MIAMI—Can compelling culture drive or facilitate business change? That was the topic of a discussion at the Global Public Relations Summit in Miami, led by Elise Mitchell, CEO, Mitchell Communications Group (pictured), and featuring three senior communicators with international experience: John Forrest Ales, senior director, global brand public relations, Hilton Hotels & Resorts; Andy Pharoah, senior vice president, corporate affairs, sustainability and strategy, Wrigley; and Anne Villemoes, director, corporate communications, Danish Crown.

What follows is an edited transcript of some of the big questions considered by the panel.

Elise Mitchell: Today we are going to explore how corporate culture can drive positive business change. To begin, I would like to ask you to describe the culture at your company.
Andy Pharoah: The most important thing to remember when it comes to culture is that it doesn’t matter what you say; it’s what people observe. Wrigley is a very Midwestern culture. It’s a very collaborative culture, and if you are not collaborative, the culture kills you. We were acquired by Mars three-and-a-half years ago, and so we are now part of the Mars culture. But Wrigley was a values-based business and so is Mars, which has five principles that guide every aspect of its business activity, so there are a lot of similarities.
John Forrest Ales: We are really in the experience business and culture is so important to shape that experience. It is very important that our team members and our customers understand what makes us special. Since we were founded, our mission has been “to fill the earth with the light and warmth of hospitality” and in recent years we have focused on empowering our team members to drive that mission.
Anne Villemoes: We are in a different position, because we kill for a living. We are a company that was created by mergers, at a time when culture was not foremost in the minds of the farmers who owned our business. I thought we had no culture, but of course we had a culture, we just did not have a defined culture. So it was a problem. We have started to work on it, but we are not fully there yet.

EM: How do you make a global culture meaningful and relevant to a diverse employee base?
JFA: We are as diverse as you can get. We have team members in 80 countries. To get everyone on the same pahe we have spent the past two years created a YouTube meets Twitter meets Facebook system for our employees around the world. It has become the online home for our culture, a place where our culture in reinforced. We drive discussions, but it’s an environment where discussions can happen organically, and it has changed the way we do business.
AP: Having a degree of consistency is critical, and going into the future it will be even more useful. We have associates who are making decisions every day and they need to understand how those decisions affect the company. The way we make it meaningful is… we have these five principles, and every day in our company there we are debating issues around those five principles.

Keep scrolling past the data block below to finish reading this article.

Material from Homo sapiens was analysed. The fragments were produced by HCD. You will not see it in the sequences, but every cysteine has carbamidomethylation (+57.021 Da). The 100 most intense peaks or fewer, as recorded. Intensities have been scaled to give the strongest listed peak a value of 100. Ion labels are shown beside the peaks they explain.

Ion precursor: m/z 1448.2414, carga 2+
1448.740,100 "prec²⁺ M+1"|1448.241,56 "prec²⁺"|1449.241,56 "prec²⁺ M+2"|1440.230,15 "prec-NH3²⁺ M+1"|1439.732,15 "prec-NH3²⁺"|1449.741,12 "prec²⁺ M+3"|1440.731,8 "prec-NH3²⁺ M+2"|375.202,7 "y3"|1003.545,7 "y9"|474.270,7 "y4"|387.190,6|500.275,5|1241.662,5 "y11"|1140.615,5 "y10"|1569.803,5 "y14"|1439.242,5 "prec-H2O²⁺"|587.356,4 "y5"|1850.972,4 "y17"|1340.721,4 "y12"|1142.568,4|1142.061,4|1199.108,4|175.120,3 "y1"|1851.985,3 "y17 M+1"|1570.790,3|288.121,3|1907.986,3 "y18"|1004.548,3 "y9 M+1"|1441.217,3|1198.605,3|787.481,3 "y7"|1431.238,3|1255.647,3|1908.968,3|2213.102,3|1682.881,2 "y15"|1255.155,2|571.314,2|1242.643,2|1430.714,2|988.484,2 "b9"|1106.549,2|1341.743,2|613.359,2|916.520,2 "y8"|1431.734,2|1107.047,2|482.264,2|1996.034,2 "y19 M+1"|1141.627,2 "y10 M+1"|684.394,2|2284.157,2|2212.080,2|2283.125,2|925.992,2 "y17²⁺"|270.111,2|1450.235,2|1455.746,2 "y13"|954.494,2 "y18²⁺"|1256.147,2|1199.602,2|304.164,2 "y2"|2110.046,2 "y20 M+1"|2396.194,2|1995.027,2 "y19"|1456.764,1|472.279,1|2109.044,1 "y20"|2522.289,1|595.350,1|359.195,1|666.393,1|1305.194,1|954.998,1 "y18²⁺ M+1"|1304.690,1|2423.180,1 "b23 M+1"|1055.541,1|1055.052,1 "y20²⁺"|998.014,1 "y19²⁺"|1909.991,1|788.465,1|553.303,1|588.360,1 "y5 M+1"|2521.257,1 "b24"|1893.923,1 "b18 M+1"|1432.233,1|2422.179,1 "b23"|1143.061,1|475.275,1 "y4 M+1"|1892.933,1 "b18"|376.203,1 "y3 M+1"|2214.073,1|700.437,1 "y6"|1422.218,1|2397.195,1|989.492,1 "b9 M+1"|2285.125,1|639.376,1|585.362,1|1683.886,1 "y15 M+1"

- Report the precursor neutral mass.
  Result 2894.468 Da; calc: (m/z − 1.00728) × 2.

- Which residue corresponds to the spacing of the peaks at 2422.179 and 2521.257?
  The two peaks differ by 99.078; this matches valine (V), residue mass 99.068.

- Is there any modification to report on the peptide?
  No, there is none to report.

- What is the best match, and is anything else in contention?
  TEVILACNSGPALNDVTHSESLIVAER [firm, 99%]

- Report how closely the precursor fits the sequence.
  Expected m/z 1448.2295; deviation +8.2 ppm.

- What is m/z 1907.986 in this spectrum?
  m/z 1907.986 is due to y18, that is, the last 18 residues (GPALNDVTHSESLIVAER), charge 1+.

EM: Part of how you pass the culture on is you talk about it.
AP: Most people forget 90 percent of what they hear, so you have to reinforce it constantly.
AV: We have a lot of production workers and farmers among our employees to we don’t use a lot of big fancy words. We had these core values, one of them was to be respectful. I asked whether there was a company that had as a value to be disrespectful, because if there wasn’t then that wasn’t a meaningful value. And so we replaced those values with one sentence, “It’s all about food.” It was a way to say to the farmer, “Ask yourself if people who see how this food is being produced would consider it food and want to eat it.”

EM: How does culture drive business change? Are there examples where culture made a difference in allowing you to drive the business forward?
JFA: One of the challenges for us is to make sure every guest feels cared for and respected, and a couple of years ago we introduced a program for Chinese guests, many of whom were traveling overseas for the first time, to make sure they felt at home. In the old days we would have created a toolkit and sent it to individual hotels, but with the new website, we managed to get excitement going, but then our hotels in China started to explain to the rest of the world about various holidays, about Chinese cuisine.  We had discussions online with folks from around the world. The beta testing and global research was running itself.
EM: It was probably much more credible coming from their peers than from corporate.
AP: Business is operating in a fast-changing world. Last year we changed our strategy-making process. We wanted to get to a number of key strategies we would focus on within the organization, and the culture made it possible for us to roll out the new strategy so that after four months we had 85 or 86 percent of people understanding what those strategies were and how they fit in, because we had a culture that valued engagement and cascading communications and that worked really well.
AV: I came on board after a big scandal involving a tabloid television reporter and a hidden camera. They asked me how to avoid that kind of scandal in the future, and I said, “That’s pretty easy. Start cleaning.” It was not what they wanted to hear, but now we have the mindset that we would rather have heart surgery on the floor of our factory than in any hospital in the world, it’s so clean.